The result has been a dramatic reversal of what I described in #2 above: people nowadays see the Church as the very force of division and contention, actively working against the welfare of society. Even worse, they’re often very right, especially when we respond to a diverse and pluralized society with fear and violence. They’re right when we thunder down “duty and service” from a pulpit without taking the time to walk with and become a part of the very people we’re preaching to, and without focusing first on the gift of God’s love that makes our loves at all possible, the self-offering of God in Christ that makes our self-offerings at all possible.

Because without grace, any talk of duty and service in our day does present a binary between service of others or service of self. But it misconstrues this as the collapse of self, the destruction of self, and therefore the “service of others” as distant and oppressive. In this light, Christian duty sounds like we’re supposed to deplete ourselves striving to attain eternal life for everyone else. If this sounds like the experience of women, minorities, LGBTQ, then it’s no wonder why folks in those communities have upheld “self” in the face of a Church and society that feels alien and uncaring: they’re just trying to survive, trying to find meaning as themselves.

So let’s step back from a focus on “Christian duty and service.” Let’s not jettison language about “mutilating the desires of the flesh” and “building up of the Body,” but truly attend to what the Spirit of God is trying to show us in Scripture. Let’s see “mutilating the desires of the flesh,” “lamenting our sins and acknowledging our wretchedness” not as a collapse and depletion of our selves, but as the Spirit’s work of removing obstacles to our true selves. Let’s see God’s “perfect remission and forgiveness” as the restoration of our selves, the fruit of “new and contrite hearts.”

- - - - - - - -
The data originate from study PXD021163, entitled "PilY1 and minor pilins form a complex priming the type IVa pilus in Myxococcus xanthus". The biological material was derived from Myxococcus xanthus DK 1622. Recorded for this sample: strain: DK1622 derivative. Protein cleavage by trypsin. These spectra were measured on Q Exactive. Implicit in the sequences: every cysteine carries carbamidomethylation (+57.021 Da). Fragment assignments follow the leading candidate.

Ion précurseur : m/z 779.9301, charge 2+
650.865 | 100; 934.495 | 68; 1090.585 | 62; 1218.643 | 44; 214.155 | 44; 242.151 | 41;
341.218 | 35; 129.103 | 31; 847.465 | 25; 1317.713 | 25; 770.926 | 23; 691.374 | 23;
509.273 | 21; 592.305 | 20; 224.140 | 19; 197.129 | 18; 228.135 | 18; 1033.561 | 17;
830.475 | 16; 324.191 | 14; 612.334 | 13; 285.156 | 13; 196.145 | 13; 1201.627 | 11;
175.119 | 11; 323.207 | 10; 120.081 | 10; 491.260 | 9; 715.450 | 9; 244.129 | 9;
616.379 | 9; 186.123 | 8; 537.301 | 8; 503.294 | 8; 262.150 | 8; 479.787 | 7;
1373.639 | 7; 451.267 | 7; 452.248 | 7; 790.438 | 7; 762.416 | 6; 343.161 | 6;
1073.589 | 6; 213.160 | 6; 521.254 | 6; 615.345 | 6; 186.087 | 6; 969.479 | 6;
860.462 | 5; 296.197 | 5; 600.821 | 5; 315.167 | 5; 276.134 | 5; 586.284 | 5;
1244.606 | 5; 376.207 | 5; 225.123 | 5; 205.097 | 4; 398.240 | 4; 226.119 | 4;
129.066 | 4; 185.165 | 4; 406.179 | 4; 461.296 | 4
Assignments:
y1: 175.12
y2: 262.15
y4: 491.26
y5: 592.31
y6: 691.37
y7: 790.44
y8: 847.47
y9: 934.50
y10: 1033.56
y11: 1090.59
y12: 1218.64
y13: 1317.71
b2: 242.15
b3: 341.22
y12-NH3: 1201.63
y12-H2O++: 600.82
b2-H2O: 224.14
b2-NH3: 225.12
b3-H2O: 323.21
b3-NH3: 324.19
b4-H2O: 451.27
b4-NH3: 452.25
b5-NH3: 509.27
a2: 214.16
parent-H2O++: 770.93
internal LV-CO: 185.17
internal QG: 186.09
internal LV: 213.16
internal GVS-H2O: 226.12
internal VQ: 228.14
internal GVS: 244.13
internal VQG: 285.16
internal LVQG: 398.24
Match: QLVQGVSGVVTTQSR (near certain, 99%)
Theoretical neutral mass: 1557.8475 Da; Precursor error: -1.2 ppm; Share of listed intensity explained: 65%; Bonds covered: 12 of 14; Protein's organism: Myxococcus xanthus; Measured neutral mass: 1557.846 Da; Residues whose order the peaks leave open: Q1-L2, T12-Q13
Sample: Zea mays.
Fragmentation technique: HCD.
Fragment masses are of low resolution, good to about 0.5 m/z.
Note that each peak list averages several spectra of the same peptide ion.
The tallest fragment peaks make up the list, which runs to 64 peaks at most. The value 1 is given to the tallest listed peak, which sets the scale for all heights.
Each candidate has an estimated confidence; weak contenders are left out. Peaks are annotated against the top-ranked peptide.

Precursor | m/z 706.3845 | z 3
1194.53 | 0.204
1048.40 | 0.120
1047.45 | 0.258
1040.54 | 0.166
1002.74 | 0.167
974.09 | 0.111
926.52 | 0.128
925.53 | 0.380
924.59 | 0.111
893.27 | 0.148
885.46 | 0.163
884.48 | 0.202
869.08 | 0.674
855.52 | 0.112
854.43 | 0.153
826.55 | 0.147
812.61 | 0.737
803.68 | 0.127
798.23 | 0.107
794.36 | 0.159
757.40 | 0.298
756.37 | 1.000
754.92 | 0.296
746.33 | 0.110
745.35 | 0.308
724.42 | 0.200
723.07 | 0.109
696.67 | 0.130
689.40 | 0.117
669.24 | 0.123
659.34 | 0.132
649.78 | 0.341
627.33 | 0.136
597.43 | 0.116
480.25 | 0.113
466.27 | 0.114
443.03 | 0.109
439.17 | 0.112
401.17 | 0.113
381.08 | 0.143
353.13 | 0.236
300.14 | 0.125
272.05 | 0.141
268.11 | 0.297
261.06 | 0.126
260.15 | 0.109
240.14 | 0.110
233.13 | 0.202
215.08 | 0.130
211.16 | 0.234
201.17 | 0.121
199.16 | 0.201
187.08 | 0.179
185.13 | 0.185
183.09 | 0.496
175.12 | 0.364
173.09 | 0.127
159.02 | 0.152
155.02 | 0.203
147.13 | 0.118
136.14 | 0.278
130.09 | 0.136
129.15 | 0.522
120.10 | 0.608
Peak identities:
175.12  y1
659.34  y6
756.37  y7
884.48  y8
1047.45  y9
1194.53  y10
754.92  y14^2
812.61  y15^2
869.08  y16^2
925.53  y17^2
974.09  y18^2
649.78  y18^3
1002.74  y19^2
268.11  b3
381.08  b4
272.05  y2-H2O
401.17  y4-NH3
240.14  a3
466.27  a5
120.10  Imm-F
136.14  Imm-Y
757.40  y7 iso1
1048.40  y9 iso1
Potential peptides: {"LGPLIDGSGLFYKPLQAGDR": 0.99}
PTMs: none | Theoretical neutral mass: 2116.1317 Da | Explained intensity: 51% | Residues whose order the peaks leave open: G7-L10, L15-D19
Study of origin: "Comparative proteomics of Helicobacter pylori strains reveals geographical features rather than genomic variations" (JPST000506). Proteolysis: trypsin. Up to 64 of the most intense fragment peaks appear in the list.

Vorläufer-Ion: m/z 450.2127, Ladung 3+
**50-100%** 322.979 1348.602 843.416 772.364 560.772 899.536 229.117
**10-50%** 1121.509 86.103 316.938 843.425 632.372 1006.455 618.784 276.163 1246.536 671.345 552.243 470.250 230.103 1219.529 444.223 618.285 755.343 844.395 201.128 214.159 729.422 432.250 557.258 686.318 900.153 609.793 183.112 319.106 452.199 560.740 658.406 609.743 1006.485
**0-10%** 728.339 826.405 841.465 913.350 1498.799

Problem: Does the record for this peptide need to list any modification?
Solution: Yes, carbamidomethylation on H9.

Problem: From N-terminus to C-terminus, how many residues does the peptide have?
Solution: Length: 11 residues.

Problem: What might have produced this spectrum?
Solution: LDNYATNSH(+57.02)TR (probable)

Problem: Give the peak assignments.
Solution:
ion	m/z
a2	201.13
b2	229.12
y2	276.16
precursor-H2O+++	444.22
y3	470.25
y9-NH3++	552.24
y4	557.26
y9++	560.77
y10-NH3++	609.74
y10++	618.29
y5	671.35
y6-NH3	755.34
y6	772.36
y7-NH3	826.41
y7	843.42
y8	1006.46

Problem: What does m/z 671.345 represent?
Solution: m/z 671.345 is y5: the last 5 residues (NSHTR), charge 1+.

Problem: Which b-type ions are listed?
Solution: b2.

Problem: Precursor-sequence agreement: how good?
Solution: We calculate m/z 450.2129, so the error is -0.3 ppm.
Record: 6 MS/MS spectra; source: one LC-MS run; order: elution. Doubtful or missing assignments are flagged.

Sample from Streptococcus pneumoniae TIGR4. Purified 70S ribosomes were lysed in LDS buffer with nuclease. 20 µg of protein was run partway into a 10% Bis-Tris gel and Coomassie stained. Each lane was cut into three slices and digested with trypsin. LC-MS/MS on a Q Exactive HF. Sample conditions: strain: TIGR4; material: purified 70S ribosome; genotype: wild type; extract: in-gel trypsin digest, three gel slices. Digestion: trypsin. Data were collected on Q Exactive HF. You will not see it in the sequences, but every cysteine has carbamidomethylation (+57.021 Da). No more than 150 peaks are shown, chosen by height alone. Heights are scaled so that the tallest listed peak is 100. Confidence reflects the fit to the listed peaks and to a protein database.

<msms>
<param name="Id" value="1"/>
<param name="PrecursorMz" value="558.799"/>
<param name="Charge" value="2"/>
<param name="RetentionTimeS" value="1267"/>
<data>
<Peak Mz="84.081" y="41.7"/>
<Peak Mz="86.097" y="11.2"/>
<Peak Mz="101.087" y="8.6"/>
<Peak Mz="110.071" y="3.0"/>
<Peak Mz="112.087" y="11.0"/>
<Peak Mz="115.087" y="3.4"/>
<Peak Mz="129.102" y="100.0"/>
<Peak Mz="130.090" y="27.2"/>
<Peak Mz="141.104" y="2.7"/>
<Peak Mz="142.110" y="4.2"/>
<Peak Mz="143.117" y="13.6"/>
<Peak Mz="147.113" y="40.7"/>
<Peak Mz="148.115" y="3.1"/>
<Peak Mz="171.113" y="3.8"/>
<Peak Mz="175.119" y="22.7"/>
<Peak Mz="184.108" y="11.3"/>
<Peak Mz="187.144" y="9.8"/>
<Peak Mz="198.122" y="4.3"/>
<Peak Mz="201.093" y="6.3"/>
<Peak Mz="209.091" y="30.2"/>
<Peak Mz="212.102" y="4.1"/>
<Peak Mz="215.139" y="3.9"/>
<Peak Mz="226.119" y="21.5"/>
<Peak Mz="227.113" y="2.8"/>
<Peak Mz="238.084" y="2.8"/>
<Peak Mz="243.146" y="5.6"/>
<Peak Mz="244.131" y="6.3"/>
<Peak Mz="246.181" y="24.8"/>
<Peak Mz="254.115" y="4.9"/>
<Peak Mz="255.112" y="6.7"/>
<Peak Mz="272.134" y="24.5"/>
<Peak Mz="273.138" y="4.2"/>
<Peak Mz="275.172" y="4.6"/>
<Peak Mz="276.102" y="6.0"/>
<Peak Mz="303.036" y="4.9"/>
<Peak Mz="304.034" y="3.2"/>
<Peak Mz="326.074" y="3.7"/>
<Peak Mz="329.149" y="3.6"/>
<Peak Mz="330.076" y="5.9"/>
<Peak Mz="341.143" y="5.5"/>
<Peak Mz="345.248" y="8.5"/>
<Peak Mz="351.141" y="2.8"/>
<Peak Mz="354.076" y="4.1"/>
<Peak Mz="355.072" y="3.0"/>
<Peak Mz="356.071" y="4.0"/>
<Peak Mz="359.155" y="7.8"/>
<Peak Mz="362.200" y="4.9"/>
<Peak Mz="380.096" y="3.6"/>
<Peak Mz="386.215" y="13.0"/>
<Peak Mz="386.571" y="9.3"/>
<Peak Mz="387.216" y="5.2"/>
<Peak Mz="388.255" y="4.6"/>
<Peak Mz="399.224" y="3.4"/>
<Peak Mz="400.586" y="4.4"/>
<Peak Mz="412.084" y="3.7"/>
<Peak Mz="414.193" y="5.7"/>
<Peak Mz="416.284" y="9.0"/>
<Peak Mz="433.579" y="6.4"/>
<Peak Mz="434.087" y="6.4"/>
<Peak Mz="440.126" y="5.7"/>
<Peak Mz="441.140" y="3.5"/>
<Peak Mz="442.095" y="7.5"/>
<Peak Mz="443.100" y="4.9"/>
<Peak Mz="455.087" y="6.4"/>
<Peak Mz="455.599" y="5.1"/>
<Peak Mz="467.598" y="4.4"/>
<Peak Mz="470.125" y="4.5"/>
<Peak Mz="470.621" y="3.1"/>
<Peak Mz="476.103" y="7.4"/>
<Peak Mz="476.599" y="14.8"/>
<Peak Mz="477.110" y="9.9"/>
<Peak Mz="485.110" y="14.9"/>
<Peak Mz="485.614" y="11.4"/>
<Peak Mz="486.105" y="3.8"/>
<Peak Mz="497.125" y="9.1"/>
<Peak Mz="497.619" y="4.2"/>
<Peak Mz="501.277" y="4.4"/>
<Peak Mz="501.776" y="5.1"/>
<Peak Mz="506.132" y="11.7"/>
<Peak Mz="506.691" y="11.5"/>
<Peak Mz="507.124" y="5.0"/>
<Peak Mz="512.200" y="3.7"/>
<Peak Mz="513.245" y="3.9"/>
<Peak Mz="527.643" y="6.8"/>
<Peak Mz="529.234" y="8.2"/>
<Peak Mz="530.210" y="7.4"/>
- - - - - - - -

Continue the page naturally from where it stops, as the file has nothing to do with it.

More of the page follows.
And let’s get to preaching the Gospel as Good News for all people: women, minorities, LGBTQ, and straight white-skinned men like me. We are all called to live for something greater than ourselves, and young people of our time are far better at expressing this longing than we think they are. This Good News for all people–the grace of God–shows us what that “greater thing” is, and shows us to our true place within it.

At the heart and climax of Lent, we see the Great Self-Offering of God, crucified and slain for the sin of the world. But even in death, the author of life never relinquishes Himself. Instead, He fully reveals His love to us, Himself to us, and therefore makes our love possible, our self-offering possible. He remains God, and we remain ourselves. Service, duty and self-offering that depletes ourselves goes against the pattern that God has set, has already stepped outside the gift of God’s “power working within us” to heal and redeem the world. In true Christian service, the integrity of our selves, souls and bodies, joys, hopes, experiences, desires for family and intimacy must remain intact. Those new hearts that God has given us can surely carry us to that eternal Eastertide.